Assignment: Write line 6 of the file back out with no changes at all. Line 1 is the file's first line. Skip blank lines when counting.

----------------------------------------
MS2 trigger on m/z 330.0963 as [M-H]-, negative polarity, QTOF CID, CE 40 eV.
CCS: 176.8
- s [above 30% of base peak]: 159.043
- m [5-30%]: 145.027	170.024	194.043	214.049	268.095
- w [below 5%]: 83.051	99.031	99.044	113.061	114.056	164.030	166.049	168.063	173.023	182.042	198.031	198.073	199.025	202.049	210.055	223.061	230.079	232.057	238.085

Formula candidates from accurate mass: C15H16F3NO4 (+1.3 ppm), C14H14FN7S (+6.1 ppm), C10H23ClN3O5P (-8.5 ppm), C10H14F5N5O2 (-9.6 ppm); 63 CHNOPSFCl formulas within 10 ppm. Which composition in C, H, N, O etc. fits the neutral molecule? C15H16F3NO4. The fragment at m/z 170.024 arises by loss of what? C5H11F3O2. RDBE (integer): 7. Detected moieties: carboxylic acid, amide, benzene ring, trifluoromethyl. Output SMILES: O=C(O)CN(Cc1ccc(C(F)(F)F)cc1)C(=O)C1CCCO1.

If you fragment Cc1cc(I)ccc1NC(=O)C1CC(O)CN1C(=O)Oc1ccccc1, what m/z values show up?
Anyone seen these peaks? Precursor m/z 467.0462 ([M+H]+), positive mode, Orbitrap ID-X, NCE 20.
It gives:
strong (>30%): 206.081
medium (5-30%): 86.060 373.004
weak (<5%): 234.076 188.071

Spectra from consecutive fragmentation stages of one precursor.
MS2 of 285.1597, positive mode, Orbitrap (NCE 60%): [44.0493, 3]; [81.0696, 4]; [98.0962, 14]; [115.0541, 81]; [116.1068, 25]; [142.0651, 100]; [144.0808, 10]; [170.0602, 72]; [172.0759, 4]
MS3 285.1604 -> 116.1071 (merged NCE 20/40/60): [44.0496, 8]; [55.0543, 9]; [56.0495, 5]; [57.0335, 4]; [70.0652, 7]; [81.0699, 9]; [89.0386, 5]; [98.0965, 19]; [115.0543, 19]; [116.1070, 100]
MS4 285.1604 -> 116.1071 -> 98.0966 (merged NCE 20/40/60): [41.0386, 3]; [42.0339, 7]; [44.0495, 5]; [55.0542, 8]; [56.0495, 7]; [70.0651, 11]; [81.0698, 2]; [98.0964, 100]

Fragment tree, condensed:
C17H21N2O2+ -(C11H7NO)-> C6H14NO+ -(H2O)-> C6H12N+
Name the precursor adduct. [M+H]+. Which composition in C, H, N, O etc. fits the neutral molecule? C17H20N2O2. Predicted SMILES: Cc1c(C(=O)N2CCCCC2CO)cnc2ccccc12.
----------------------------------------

Formula candidates from accurate mass: C15H16F3NO4 (+1.3 ppm), C14H14FN7S (+6.1 ppm), C10H23ClN3O5P (-8.5 ppm), C10H14F5N5O2 (-9.6 ppm); 63 CHNOPSFCl formulas within 10 ppm. Which composition in C, H, N, O etc. fits the neutral molecule? C15H16F3NO4. The fragment at m/z 170.024 arises by loss of what? C5H11F3O2. RDBE (integer): 7. Detected moieties: carboxylic acid, amide, benzene ring, trifluoromethyl. Output SMILES: O=C(O)CN(Cc1ccc(C(F)(F)F)cc1)C(=O)C1CCCO1.